posted May 19, 2004

DeVos Fieldhouse Groundbreaking is April 23

 The groundbreaking ceremony for the Richard and Helen DeVos Fieldhouse on the campus of Hope College will be held Friday, April 23.

It will be the first of two groundbreaking ceremonies within a week for major campus building projects at the college of 3,000 students. Ground will be broken for the Martha Miller Center for Global Communications on Thursday, April 29.

"We as a campus community are excited to be celebrating the start of construction on the DeVos Fieldhouse and the Martha Miller Center, and are equally eager for their completion," said Hope College President James E. Bultman. "Both buildings are highly anticipated for the important support they will provide to programs that have outgrown their current homes."

The fieldhouse is being constructed on Fairbanks Avenue between Eighth and Ninth streets. The groundbreaking will take place on the site off 11th Street between Lincoln Avenue and Fairbanks beginning at 1:30 p.m.

Participants will include President Bultman; the Rev. Paul H. Boersma, senior chaplain at Hope; Albert McGeehan, mayor of Holland; James L. Jurries of Holland, a 1963 Hope graduate who has been volunteer coordinator of project funding; Dr. R. Richard Ray Jr., chairperson of the college's department of kinesiology; Hope sophomores Bria Ebels and Jeff Carlson, both of Holland; Robert Vander Weide of Grand Rapids, son-in-law of Richard and Helen DeVos; Steve Hotujac, principal of the architectural firm of Ellerbe Becket; and the college's Wind Symphony and Anchor Band.

The DeVos Fieldhouse will be built on the Eastern Gateway to the community, on Fairbanks Avenue near Eighth and Ninth streets, in a park-like setting that includes the site of the former Western Foundry and city Street Department.

The 102,000 square foot building will house the department of kinesiology and the college's athletic training program, and will also serve as home court for the college's volleyball and men's and women's basketball teams. Designed to seat approximately 3,400 fans, it will also serve as a venue for other college and community events.

Hope has played its basketball games at the city-owned Holland Civic Center since the mid-1950s. "We have not had our own college-owned facility for spectator basketball for more than 70 years," said Hope spokesman Tom Renner."

The kinesiology and athletic training programs are currently housed in the college's Dow Center. The men's basketball team has played its home games at the Holland Civic Center, and the women's basketball and volleyball teams have played their home games at the Dow Center. The relocations will not only make more room for other programs within the Dow Center but also make the gymnasium more available for intramurals and other student use.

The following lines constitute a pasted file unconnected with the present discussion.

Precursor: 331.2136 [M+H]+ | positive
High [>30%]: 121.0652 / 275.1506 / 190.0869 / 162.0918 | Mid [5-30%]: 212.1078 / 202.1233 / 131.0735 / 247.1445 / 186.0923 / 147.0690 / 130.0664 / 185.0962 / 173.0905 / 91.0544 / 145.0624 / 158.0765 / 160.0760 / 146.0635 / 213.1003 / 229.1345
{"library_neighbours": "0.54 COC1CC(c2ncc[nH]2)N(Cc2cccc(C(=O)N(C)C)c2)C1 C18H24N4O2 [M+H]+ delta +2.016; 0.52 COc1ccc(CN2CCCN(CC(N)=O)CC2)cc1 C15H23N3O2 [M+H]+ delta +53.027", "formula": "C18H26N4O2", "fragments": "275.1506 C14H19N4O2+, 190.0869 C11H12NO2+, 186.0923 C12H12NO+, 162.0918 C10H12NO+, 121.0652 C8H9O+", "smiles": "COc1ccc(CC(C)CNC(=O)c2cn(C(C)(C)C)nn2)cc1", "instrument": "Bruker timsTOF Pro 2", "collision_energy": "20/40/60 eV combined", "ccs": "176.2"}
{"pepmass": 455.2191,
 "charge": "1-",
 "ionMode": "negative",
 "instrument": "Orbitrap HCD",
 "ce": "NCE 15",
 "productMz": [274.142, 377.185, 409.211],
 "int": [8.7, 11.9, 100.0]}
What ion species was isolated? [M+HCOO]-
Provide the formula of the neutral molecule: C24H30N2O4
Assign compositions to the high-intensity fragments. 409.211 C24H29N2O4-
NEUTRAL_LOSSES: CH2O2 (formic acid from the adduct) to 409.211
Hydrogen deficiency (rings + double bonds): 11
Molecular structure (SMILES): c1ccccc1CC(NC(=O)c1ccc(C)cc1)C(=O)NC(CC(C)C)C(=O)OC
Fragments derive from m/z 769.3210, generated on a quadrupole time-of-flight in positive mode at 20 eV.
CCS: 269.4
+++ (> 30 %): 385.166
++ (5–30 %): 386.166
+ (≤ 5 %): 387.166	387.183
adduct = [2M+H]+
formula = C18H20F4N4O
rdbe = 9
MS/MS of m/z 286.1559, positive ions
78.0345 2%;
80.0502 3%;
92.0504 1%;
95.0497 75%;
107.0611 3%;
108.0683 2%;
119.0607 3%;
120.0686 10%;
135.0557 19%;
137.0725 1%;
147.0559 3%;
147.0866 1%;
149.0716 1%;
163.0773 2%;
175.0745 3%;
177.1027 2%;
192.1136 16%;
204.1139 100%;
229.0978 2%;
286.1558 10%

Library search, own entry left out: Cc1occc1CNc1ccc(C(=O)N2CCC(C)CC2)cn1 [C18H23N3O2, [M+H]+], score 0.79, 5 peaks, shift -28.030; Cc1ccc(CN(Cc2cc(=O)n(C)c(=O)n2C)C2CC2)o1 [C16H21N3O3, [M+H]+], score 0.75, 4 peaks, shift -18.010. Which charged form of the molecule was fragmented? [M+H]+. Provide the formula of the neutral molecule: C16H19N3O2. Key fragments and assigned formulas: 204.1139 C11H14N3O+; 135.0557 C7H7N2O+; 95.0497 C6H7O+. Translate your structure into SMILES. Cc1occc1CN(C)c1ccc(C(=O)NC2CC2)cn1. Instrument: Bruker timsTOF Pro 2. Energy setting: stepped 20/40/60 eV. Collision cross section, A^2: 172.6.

Scheduled for completion in time for the 2005-06 school year, the fieldhouse is being named for Richard and Helen DeVos, honoring the couple's impact on the quality of life in western Michigan, the Holland community and at Hope. The Richard and Helen DeVos Foundation contributed a $7.5 million anchor gift to the project.

The construction manager for the fieldhouse project is the Dan Vos Construction Co. of Ada. The architectural firm is Ellerbe Becket of Kansas City, Mo. Progressive AE of Grand Rapids, Mich., also is providing architectural and engineering services.

Steve Hotujac, principal with architectural firm Ellerbe Becket, remembers touring President Bultman through another of the firm's projects, Conseco Fieldhouse in Indianapolis. The home of the NBA Indiana Pacers is considered the the gem among the new arenas that have opened in recent years. The facility is designed to evoke memories of the state's great high school and collegiate fieldhouses while delivering all the amenities of a modern NBA arena.

"That's what's so delightful about working on DeVos Fieldhouse," said Hotujac. "We can take all this great knowledge we've accumulated from designing nearly 20 NBA/NHL arenas and apply it in an intimate setting. This will be one of the best buildings of its type in the world."

Hope College is in the midst of the most ambitious campus development program in its 142-year history. Through the development of what is being called the new Eastern Gateway entrance, the size of the campus has increased by nearly 40 percent (55 to 77 acres).

The projects are part of the college's current "Legacies: A Vision of Hope" fundraising campaign. Other major initiatives have included raising endowment and construction of the college's new science center and renovation of the existing Peale Science Center. The new science center opened in August of 2003, and the Peale renovation is scheduled to be completed for the start of the 2004-05 school year.